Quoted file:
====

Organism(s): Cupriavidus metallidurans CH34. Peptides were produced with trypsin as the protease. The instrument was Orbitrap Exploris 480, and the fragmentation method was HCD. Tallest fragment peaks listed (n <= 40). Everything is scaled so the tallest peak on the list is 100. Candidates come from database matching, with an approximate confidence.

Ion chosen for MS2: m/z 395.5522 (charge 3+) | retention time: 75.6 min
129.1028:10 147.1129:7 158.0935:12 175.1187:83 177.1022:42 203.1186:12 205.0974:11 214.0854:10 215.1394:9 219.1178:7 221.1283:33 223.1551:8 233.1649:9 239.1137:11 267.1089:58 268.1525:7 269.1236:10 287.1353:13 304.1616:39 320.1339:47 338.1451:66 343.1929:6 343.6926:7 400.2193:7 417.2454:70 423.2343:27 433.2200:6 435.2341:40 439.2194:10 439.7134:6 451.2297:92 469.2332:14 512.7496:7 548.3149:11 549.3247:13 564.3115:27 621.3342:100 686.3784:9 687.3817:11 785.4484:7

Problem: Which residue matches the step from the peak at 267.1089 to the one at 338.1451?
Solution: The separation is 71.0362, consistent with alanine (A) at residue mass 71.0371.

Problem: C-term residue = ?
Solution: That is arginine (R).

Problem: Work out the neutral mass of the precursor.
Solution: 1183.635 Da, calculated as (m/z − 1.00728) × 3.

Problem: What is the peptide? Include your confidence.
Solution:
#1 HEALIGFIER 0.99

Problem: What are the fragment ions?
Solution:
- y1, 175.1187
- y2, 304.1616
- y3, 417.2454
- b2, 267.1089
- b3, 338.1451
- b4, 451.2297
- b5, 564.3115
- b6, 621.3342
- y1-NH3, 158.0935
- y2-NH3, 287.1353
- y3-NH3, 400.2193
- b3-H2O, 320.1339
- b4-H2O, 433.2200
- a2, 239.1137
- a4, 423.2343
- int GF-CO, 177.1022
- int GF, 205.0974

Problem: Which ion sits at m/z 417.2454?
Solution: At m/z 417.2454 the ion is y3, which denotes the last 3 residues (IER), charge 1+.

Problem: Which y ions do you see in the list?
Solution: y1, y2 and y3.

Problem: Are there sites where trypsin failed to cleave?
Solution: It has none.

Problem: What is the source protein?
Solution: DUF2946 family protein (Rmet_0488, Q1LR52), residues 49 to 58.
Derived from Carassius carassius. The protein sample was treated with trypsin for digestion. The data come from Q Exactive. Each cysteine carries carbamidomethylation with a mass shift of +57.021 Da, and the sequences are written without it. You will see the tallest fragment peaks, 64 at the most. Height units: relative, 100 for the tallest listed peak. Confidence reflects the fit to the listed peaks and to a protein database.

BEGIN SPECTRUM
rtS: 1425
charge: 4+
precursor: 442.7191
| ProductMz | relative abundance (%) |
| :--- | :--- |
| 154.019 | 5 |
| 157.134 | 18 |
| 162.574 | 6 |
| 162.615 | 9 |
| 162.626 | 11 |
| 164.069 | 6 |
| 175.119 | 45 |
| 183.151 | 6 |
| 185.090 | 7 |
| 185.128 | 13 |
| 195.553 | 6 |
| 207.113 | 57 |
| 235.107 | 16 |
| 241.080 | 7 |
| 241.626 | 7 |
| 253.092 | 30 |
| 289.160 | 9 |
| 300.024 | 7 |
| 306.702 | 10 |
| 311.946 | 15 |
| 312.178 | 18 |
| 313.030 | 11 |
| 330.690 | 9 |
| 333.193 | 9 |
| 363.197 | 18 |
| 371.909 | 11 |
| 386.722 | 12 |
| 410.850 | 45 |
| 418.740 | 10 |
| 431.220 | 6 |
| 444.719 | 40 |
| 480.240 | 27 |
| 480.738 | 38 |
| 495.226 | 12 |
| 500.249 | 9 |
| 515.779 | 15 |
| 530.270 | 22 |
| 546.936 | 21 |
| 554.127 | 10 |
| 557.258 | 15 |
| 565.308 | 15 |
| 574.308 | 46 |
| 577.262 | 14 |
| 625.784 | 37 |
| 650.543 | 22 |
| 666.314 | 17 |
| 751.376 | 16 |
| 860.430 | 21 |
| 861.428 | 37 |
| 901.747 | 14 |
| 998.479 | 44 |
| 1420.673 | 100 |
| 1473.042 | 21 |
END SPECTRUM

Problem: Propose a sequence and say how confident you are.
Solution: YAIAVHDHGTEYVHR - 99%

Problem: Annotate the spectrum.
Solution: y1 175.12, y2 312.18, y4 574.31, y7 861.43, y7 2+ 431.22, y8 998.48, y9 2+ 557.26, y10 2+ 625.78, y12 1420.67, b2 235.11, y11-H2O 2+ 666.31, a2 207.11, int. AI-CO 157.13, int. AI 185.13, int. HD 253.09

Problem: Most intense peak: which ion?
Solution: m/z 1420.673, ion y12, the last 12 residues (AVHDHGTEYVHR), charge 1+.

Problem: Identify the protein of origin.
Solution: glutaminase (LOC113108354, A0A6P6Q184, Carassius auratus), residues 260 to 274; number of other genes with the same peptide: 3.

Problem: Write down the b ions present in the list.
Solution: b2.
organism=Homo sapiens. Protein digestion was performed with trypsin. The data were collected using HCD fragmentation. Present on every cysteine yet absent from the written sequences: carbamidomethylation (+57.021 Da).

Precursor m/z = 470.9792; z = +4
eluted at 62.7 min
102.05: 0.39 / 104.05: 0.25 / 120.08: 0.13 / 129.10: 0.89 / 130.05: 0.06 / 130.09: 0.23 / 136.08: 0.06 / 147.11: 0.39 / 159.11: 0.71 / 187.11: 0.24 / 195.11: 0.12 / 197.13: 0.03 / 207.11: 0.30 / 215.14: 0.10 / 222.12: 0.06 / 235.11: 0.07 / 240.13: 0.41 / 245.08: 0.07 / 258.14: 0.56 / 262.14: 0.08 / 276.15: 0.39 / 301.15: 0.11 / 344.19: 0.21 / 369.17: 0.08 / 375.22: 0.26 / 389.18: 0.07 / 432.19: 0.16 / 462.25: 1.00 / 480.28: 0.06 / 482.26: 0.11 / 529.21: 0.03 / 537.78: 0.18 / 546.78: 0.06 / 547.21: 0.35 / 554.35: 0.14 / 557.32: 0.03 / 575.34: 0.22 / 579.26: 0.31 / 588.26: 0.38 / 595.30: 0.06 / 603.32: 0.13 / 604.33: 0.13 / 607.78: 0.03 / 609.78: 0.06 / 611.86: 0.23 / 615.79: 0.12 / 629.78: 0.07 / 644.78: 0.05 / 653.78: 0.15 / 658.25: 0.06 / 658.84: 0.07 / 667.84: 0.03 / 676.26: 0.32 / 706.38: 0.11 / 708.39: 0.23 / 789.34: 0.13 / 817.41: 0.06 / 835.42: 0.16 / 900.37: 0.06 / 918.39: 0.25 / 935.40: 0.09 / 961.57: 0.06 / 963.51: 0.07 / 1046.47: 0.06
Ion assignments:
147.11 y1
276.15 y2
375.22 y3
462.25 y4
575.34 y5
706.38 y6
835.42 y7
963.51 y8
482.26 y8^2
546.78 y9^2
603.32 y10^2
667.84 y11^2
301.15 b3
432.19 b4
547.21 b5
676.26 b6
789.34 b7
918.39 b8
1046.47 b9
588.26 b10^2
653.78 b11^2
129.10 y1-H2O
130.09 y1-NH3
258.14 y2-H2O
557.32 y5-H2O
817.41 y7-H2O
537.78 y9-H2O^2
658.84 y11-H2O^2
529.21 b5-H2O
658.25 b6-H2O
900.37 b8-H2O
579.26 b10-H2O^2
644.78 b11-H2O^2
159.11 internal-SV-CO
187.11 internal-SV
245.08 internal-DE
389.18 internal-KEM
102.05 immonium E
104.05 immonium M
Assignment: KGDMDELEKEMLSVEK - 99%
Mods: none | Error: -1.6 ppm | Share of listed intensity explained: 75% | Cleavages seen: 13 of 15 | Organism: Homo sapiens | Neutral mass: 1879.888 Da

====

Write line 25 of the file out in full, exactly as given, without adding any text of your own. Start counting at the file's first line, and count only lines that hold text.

- y3-NH3, 400.2193